Fishing at Different River Levels


(CFS / Cubic Feet per Second)

200 cfs – When the river drops below 200 cfs, floating is not possible and wading is easy. Fish the areas of moving water as the slow pools can get difficult. The lower stretches can get warm on sunny days.

200-400 cfs – This is a nice level as wading is easy and there is enough flow to keep the river moving. Floating can mean a lot of dragging too. Look for fish in the tails of riffs and in the deeper stretches of pools. Lower stretches can warm up on hot, sunny, summer days.

400-700 cfs – Great wading and floating along the entire river. The whole river stays cool and usually fishes nicely. Look for active fish throughout the river system.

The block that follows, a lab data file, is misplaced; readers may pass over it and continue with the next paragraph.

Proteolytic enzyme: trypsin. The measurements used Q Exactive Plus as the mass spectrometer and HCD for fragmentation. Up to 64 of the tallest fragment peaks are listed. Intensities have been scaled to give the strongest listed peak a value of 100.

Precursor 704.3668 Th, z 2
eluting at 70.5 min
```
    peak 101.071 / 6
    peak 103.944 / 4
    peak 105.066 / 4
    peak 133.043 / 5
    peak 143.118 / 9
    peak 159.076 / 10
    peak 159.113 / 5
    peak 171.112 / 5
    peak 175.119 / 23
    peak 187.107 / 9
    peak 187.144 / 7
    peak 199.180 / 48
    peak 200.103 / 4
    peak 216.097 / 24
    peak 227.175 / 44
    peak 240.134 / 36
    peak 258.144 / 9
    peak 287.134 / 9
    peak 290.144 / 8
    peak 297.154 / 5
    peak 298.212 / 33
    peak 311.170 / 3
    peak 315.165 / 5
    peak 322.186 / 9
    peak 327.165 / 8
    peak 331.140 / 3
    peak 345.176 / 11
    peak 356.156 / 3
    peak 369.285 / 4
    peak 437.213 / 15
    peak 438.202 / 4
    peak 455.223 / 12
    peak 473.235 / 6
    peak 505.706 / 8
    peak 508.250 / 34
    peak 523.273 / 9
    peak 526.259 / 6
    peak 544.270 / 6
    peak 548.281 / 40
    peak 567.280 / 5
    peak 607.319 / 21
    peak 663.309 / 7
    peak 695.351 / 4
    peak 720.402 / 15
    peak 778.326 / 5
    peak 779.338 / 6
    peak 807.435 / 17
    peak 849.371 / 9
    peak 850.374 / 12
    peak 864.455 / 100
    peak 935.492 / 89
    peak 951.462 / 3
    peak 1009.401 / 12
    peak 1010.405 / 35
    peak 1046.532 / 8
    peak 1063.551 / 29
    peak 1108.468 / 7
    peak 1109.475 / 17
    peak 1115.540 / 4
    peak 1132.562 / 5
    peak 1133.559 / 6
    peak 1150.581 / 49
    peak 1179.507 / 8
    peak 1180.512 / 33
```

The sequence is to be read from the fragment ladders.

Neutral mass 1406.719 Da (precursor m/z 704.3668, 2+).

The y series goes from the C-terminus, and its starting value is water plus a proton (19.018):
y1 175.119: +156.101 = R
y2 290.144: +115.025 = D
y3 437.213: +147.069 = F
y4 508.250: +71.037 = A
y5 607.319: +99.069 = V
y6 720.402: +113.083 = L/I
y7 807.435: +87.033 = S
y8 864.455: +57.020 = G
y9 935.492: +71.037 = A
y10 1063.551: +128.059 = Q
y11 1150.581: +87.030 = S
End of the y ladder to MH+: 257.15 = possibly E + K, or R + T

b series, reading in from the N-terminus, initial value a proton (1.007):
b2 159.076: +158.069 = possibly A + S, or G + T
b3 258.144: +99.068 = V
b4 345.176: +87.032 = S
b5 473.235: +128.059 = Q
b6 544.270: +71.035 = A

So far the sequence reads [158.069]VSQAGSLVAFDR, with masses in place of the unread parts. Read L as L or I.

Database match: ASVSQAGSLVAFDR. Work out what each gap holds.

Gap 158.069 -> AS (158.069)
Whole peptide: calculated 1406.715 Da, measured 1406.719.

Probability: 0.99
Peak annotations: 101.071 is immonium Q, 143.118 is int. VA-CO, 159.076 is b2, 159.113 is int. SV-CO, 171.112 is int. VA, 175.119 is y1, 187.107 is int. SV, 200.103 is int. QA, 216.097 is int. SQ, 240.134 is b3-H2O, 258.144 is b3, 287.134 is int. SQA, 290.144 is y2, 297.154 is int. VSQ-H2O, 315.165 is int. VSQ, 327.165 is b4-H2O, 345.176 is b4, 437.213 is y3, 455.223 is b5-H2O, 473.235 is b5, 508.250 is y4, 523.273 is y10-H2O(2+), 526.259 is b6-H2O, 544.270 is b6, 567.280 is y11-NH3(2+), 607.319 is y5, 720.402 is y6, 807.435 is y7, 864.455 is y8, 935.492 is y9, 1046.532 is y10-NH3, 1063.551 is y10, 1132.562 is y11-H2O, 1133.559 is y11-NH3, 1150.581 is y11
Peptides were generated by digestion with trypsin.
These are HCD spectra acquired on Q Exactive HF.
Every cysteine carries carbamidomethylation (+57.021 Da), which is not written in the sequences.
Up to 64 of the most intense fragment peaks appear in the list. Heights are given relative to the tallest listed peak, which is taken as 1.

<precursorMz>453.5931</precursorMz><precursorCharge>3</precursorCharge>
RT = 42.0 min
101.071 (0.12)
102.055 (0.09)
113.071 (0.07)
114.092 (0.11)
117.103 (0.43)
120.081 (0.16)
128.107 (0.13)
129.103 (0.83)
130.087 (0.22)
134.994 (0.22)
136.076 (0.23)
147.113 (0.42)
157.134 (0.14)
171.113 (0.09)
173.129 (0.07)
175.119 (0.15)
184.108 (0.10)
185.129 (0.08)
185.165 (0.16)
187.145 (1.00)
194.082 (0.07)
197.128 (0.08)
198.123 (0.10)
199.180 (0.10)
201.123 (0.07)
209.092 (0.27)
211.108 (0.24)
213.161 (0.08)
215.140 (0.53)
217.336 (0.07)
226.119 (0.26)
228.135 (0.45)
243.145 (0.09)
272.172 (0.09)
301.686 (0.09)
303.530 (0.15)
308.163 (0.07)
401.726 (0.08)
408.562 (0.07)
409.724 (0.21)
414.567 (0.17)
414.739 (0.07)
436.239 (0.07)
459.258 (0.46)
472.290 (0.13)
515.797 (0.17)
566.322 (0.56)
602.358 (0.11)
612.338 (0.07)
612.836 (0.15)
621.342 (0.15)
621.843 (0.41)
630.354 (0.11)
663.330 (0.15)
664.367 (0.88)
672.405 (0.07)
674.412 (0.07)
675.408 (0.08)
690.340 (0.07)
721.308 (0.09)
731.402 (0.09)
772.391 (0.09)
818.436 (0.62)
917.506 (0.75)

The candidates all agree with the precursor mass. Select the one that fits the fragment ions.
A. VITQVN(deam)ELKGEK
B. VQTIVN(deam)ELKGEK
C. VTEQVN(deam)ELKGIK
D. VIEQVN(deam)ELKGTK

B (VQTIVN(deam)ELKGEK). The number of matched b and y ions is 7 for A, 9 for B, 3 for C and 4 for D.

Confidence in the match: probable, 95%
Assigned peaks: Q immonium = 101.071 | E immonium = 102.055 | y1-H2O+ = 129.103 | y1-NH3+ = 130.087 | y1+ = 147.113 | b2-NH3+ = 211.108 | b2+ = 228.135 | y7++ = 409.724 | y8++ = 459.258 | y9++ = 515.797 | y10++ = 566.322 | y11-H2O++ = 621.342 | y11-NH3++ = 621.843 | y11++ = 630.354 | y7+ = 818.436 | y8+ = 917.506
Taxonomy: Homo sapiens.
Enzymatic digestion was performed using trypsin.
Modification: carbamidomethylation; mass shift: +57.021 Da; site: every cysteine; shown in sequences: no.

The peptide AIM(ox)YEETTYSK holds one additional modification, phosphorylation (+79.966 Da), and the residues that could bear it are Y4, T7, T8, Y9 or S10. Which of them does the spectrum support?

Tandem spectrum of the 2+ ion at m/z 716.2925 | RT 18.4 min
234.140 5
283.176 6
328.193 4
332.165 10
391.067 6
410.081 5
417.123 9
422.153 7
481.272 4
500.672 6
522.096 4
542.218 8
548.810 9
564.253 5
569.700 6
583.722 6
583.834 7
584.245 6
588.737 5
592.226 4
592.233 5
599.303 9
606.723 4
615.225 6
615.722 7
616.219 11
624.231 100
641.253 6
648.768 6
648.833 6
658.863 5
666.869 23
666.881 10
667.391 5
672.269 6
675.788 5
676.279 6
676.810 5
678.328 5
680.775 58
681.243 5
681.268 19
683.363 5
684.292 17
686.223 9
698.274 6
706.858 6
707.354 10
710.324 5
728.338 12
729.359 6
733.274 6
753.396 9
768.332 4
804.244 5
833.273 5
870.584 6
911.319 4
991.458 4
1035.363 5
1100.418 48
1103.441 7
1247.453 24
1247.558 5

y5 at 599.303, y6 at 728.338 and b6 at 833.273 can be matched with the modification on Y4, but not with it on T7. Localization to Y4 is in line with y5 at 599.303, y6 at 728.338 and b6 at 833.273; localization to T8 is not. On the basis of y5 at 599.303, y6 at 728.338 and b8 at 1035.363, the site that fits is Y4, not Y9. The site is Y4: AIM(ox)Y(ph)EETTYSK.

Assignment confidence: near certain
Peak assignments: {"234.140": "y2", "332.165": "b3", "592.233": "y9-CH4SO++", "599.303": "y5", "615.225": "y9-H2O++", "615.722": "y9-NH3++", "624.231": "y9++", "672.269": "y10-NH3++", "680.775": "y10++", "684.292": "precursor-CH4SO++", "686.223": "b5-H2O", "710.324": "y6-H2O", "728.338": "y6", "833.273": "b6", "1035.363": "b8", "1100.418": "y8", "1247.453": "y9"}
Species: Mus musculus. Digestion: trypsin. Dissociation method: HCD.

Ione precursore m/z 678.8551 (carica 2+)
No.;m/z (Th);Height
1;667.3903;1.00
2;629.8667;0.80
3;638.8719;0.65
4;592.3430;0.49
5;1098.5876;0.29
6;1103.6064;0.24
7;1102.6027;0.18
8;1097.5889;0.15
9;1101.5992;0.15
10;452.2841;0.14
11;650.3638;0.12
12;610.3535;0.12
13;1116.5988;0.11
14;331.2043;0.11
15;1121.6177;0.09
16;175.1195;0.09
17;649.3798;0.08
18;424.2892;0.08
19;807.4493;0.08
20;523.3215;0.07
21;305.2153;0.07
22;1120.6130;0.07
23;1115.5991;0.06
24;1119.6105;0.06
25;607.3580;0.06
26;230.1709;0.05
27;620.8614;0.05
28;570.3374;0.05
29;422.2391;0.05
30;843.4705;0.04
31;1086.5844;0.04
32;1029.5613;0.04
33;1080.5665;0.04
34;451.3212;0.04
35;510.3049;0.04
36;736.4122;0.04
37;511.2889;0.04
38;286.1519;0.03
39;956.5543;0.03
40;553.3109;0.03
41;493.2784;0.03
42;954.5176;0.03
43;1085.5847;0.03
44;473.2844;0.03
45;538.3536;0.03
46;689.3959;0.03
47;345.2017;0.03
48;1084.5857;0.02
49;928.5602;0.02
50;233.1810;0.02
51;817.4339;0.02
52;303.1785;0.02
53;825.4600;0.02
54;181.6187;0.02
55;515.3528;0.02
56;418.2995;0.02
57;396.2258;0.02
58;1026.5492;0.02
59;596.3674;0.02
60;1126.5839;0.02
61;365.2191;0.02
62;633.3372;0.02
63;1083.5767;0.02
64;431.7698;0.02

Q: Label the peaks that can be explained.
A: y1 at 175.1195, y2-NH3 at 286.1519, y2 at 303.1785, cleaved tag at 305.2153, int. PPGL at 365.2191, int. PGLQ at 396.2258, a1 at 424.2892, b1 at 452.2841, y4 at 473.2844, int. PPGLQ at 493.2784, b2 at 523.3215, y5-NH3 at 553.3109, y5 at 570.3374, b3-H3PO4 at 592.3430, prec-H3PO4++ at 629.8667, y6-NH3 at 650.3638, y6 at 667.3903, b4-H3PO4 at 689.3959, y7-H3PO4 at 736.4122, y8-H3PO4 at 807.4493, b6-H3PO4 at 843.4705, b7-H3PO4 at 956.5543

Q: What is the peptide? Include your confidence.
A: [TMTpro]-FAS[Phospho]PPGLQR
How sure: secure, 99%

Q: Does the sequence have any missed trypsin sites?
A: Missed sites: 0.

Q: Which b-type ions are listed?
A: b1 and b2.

700-1000 cfs – This level is the best of both worlds. There is plenty of water to float and you can wade the river nearly everywhere. At this level look for fish out of the main current.

1000-1500 cfs – At this level floating comes into its own. Wading is still possible in some areas, but floating is easy and gives you the ability to reach all the working fish. You will start to find fish along the banks at this level. The fish will look for slower water in which to position themselves.

1500-2500 cfs  – The river really changes character at this level. Wading is really not possible, but floating the river can yield really nice fishing. Fish can be caught on streamers and you need to find surface feeding fish along the banks and back eddies. At this level big browns can be active during the day and will take streamers.

2500+ cfs – At this level floating is possible and fishing can be good. Wading is not possible and is dangerous. Streamers cast to the banks will take fish. Dry fly action is limited.

Comments are closed.